The problem was it never occurred to them to ask about dogs or noise and, apparently, no one thought to tell them about dogs or noise and, in fact, they didn't actually visit their new house but maybe once or twice so they didn't actually get a good feel for the place until after they plunked down their hard, earned cash.
Imagine their surprise, and chagrin, when the full doggie orchestra got together and started their daily performances. Needless to say, the couple was none too happy. Yes, the Broker should have told them something. Yes, the former owner should have said something. They didn't and the couple moved in and, well...that's how lawsuits get started.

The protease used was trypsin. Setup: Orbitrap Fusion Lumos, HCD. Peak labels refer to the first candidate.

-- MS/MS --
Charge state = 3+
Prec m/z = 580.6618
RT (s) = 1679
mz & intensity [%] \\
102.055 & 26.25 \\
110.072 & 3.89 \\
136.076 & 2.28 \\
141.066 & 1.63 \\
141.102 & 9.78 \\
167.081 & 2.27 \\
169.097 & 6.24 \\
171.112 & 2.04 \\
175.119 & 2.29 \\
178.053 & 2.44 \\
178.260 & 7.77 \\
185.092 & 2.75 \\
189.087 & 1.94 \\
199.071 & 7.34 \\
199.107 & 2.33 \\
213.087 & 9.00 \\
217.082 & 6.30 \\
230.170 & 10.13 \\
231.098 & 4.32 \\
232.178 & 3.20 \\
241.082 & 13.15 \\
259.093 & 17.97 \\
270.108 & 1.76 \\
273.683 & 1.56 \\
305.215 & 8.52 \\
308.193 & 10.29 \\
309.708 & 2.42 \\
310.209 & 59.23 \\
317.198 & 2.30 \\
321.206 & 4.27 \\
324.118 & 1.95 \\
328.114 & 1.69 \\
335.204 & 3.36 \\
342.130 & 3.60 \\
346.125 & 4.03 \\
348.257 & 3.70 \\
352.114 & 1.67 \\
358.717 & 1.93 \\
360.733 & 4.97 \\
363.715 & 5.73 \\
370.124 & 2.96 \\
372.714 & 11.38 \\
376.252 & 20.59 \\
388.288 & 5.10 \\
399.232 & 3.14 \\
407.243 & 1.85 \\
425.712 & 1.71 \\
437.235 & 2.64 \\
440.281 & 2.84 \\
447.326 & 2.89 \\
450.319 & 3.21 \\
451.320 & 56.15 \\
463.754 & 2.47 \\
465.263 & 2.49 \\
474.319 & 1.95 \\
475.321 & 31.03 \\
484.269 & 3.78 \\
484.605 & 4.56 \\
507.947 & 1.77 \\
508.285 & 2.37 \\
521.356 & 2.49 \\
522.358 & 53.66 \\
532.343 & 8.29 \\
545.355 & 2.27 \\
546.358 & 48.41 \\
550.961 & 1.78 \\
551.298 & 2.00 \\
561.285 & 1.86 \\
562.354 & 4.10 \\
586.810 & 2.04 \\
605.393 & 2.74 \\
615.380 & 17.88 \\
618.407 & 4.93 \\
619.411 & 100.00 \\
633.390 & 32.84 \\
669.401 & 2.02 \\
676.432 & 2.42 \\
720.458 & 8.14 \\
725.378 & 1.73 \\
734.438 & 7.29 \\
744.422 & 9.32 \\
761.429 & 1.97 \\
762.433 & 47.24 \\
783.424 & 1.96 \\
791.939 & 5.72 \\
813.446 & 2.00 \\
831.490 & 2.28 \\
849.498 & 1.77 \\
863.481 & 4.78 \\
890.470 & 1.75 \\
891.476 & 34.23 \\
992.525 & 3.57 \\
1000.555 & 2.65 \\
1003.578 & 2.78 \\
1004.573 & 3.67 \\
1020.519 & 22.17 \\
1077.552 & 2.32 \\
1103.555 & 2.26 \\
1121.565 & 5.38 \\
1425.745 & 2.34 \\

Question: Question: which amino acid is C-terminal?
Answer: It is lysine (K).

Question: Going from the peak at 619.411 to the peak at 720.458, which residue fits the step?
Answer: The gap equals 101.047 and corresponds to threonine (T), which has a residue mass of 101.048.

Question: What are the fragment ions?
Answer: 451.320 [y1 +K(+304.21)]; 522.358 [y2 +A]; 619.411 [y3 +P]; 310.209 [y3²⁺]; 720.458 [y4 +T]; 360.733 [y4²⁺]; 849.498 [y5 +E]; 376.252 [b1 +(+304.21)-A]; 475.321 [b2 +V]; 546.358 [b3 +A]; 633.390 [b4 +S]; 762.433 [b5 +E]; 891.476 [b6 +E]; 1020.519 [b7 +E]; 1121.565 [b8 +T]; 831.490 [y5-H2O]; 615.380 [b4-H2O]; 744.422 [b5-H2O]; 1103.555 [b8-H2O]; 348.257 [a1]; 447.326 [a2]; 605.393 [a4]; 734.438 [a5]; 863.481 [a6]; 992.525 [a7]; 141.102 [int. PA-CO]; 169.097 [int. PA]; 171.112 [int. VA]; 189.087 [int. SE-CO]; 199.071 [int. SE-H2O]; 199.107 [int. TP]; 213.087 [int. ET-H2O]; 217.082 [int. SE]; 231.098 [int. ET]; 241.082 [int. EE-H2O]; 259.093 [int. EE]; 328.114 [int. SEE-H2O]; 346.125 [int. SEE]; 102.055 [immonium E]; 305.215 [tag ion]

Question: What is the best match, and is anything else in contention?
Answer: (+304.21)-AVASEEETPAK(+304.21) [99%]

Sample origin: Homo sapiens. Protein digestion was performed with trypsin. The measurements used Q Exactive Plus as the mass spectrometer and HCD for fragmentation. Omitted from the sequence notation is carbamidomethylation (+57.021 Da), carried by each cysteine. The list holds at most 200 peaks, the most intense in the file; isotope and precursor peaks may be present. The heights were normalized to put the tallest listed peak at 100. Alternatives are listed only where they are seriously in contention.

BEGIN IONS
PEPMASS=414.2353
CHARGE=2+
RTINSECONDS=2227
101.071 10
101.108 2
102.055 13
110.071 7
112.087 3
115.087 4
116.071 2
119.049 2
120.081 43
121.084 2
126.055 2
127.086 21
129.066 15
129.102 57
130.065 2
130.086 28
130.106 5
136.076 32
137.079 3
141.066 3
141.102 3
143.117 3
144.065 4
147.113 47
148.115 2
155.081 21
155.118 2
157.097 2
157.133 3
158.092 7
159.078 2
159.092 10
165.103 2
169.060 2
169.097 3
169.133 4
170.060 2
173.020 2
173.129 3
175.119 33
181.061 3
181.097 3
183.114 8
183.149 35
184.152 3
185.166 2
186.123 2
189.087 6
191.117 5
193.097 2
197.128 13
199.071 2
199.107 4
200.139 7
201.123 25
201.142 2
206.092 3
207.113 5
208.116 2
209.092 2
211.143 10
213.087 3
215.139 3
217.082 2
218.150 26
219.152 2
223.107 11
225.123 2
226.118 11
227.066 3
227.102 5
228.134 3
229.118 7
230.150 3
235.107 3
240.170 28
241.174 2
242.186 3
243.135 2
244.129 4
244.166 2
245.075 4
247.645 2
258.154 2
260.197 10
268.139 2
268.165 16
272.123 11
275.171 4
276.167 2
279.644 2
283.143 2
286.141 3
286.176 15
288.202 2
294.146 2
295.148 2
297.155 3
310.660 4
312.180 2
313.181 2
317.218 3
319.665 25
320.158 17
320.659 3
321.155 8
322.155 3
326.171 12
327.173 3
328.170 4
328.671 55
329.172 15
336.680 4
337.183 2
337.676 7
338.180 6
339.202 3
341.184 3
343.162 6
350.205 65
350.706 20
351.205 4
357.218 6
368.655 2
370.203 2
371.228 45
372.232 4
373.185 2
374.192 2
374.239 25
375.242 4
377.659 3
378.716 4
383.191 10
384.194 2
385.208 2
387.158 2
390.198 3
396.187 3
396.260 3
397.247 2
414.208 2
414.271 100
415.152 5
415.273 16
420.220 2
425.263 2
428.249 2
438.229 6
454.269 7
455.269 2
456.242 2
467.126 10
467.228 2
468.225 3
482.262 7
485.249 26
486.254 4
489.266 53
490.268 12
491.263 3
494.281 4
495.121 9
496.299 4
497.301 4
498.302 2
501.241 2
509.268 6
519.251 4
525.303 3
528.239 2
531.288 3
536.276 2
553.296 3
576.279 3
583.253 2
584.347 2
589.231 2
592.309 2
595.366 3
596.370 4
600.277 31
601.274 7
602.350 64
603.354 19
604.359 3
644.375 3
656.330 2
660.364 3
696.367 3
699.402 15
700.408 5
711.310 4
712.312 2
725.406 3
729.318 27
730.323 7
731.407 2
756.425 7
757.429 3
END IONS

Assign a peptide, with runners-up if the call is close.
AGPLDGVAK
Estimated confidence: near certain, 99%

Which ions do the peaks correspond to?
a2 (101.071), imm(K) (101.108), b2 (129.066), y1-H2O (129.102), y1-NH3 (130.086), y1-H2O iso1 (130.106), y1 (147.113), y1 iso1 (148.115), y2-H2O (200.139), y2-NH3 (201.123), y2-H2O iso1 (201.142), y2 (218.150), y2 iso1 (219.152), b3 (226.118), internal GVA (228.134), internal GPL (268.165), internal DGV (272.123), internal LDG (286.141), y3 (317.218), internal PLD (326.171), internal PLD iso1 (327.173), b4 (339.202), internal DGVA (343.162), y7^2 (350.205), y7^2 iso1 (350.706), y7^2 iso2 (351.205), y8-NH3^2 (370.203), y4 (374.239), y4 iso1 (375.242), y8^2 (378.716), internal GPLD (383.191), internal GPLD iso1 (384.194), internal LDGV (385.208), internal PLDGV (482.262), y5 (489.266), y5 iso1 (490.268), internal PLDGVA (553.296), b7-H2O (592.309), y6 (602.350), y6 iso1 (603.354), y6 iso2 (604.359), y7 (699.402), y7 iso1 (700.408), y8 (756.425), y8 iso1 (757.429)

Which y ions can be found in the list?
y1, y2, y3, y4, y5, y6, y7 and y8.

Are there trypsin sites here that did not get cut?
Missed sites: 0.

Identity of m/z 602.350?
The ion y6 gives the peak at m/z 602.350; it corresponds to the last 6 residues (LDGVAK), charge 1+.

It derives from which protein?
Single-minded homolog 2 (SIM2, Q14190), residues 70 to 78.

Thing is, when I bought my house, I visited the neighborhood in question during the day, at night, on the weekends, and on holidays. I checked things out as much as I could because that's what people do (or should do) before plunking down cash for stuff. They do their "due diligence" before trouble starts. Get it? If the concept is still a bit fuzzy, head on over to your local county law library and take a look at California Real Property Sales Transactions (CEB) or American Jurisprudence: State and Federal, 2nd Ed. (West). Those'll get you going in the right direction.